For many geeks of a certain age, Flash Gordon conjures warm memories of seeing the film in theaters, listening endlessly to the soundtrack LP featuring original songs by Queen, and revisiting the picture during its regular airings on cable. Over the years, the movie has generated not only a large cult following but also plentiful ancillary material—action figures, DVD reissues, a loving tribute nestled inside the comedy blockbuster Ted (2012), directed by Flash Gordon superfan Seth McFarlane. That’s quite an afterlife for a flick that producer Dino Di Laurentiis extrapolated from on old Saturday-matinee serial in order to capitalize on the success of Star Wars (1977). Even though Di Laurentiis spent lavishly on costumes, sets, and special effects, Flash Gordon originally seemed destined for oblivion after its lukewarm box-office reception. Many critics and fans embraced the picture as a kitschy delight, but others merely rolled their eyes at the silliness of the enterprise.
After all, it’s hard to take a movie seriously when it includes corny dialogue, one-dimensional characterizations, and a terrible leading performance by former Playgirl model Sam J. Jones. But then again, that’s the weird fun of Flash Gordon—the movie embraces its own goofiness, in essence presenting an outer-space adventure while simultaneously satirizing outer-space adventures.
Flash Gordon’s plot recycles narrative elements from the original serials, so the story begins when outer-space tyrant Ming the Merciless (Max Von Sydow) rains catastrophic ruin onto Earth for sport. Through convoluted circumstances, eccentric scientist Hans Zarkov (Topol) kidnaps New York Jets quarterback Flash Gordon (Jones) and stewardess Dale Arden (Melody Anderson) for a trip to space, because Hans plans to confront Earth’s tormentor. Upon reaching the planet Mongo, which comprises several distinct realms (each with its own climate), Flash pisses off Ming but wins the favor of Ming’s slutty daughter, Princess Aura (Ornella Muti). She frees Flash from Ming’s prison even as Ming prepares to marry Dale, with whom he’s become smitten. After several death-defying adventures, Flash rallies several “princes of Mongo,” including the Robin Hood-like Barin (Timothy Dalton), for a revolution against Ming’s oppressive rule.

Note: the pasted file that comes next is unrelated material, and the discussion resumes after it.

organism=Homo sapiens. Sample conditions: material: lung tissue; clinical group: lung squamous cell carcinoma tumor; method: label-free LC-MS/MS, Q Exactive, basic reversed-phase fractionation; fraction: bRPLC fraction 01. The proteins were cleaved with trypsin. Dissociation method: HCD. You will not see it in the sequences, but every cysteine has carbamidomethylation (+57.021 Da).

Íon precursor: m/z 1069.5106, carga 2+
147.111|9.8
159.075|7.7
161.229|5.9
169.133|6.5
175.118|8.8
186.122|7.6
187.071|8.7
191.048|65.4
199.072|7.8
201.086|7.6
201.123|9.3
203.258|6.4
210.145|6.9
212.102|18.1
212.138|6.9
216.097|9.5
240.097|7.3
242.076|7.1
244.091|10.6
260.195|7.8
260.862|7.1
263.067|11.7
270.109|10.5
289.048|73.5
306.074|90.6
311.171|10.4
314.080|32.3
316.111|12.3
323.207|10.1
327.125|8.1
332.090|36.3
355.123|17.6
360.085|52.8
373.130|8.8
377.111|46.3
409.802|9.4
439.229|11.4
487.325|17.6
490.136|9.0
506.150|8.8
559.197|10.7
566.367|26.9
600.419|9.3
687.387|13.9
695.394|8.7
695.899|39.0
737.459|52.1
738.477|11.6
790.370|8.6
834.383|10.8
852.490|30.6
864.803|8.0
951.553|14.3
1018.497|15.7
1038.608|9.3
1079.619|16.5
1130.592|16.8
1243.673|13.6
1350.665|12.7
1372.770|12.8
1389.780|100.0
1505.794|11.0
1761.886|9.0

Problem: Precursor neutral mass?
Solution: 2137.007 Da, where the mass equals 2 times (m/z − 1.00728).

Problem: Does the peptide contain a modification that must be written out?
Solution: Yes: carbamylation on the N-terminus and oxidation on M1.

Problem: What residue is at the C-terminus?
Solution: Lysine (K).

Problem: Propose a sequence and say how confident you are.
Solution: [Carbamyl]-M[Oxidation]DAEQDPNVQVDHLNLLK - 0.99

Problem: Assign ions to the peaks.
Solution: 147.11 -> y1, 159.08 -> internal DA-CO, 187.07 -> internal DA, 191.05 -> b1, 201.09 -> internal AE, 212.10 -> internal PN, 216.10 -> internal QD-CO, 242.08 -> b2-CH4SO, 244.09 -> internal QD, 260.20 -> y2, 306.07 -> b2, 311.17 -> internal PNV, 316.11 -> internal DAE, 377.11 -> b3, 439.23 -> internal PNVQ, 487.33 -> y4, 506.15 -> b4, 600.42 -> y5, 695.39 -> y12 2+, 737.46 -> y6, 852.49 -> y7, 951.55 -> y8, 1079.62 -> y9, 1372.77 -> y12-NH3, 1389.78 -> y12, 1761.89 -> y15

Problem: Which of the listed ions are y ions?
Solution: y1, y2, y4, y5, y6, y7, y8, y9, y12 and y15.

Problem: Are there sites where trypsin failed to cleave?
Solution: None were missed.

The filmmakers’ tongue-in-cheek approach doesn’t always work, but Flash Gordon has a vibe uniquely its own. The juxtaposition of ’30s-style production design with ’70s-style arena rock is bizarre, the clash between bombastic supporting performance by classical actors and inept work by Anderson and Jones is jarring, and the presence of the great Von Sydow lends something like credibility to certain scenes. Plus, to give credit where it’s due, some of the movie’s ridiculous action scenes are genuinely exciting, such as a mano-a-mano duel that takes place on a giant revolving disk filled with spikes and an epic air battle involving flying “bird men,” souped-up “rocket cycles,” and phallic-looking spaceships. Best of all, perhaps, is the movie’s opulent color scheme, since Di Laurentiis went to the same pop-art well from which he drew the look of Barbarella (1968).
Ace screenwriter Lorenzo Semple Jr., who earned nerd-culture immortality by writing the pilot for the 1966 Batman TV series and thus creating she show’s campy style, brings a playful sensibility to his script for Flash Gordon. The plotting is deliberately adolescent, with heavy play given to the boy-friendly themes of heroism and lust. Semple also jams the script full of jokes, some cringe-worthy and some sly. Meanwhile, director Mike Hodges—a hell of a long way from the gritty noir of Get Carter (1971)—mostly tries to mimic the way George Lucas mimicked serials while shooting Star Wars.
Flash Gordon: FUNKY